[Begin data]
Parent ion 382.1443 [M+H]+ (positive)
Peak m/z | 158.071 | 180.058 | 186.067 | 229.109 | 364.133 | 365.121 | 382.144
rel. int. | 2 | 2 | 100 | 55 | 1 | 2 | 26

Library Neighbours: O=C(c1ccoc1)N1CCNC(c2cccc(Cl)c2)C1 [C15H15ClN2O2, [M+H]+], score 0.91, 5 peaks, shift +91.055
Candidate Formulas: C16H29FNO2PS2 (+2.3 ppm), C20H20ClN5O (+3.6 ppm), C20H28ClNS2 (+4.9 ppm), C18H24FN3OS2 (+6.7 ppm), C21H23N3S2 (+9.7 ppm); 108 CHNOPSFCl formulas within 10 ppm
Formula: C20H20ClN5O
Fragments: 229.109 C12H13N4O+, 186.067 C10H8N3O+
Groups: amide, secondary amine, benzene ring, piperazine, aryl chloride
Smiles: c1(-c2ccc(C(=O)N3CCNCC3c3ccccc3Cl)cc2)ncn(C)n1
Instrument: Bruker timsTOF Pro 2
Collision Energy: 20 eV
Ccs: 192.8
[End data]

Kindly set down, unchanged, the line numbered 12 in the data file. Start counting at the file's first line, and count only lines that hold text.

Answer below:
Ccs: 192.8